September 1, 2013

Rev. John Watts

Nampa First UMC



I John 3:11-18


I’m sure you were watching the “Teen Choice Awards” on August 11.  I never miss it.  But in case you did, and actually I did too, I want to begin today by showing you the acceptance speech that has gone viral.  You may have heard of this acceptance speech even if you didn’t even know there was such a thing as the “Teen Choice Awards”.  Ashton Kutcher was given an award.  Apparently he is considered pretty hot stuff by our younger female population.  He and Justin Bieber.  But Ashton Kutcher surprised everyone by actually saying something in his acceptance speech.  Let’s listen.

(YouTube video:  Ashton Kutcher acceptance speech.)

          That’s a better sermon than I’m planning to preach today!  Have you ever heard a Hollywood celebrity say common sense things like that?  He was actually saying what the parents and the teachers of these young people keep trying to tell them until they are blue in the face.  But when Ashton Kutcher says it, maybe they were listening.  Let’s hope.  Opportunity looks like hard work, smart is sexy, and life is something you can build.

This is Labor Day weekend.  I’ve always thought this is a good time to reflect on a very basic question.  Why we do what we do in life?  We work, work, work, but for what, what, what?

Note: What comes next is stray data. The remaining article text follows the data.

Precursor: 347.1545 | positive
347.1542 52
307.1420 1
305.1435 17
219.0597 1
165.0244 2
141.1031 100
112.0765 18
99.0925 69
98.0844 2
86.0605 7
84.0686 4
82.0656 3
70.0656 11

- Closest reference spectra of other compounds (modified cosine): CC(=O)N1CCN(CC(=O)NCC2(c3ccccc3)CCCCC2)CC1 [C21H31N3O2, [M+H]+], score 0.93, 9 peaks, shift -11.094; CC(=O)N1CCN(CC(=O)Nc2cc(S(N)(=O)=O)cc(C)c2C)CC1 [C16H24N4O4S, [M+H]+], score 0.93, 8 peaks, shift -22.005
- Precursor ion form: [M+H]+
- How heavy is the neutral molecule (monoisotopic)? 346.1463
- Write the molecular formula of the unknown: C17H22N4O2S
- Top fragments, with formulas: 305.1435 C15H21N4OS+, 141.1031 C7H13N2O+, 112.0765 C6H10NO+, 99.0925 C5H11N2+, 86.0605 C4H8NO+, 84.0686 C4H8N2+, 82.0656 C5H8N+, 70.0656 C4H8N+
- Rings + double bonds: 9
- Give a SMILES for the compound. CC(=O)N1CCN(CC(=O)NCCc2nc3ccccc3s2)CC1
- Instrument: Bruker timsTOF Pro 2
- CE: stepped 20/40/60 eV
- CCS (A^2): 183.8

I’m going to suggest three answers.  The first one is obvious.  We work to make money.  So work becomes kind of a necessary evil.  We work not because we love our work but because we love the money we get paid for our work.  And we use that money to measure our worth.  There’s that term that is really offensive if you think about it.  Net worth.  As if someone with a lot of money is worth more than someone without a lot of money.

We work because we don’t want to be poor.  In America especially.  To be poor is not just inconvenient and unpleasant.  It is shameful.  And nothing is worse than dying penniless.

A group was touring Chicago and came to the alley beside the Biograph Theater where John Dillinger was gunned down by the FBI in 1934.  The tour guide had his speech memorized.  He gave it with a dramatic flair.  “Ladies and gentlemen, this is the place where public enemy # 1 John Dillinger finally met his match.  This notorious gangster who robbed over $300,000 from the banks of the Midwest had squandered it all — $300,000!  In fact, on the day he died, John Dillinger had only 32¢ to his name.”  In the back of the tour group, a voice was heard:  “What great timing!”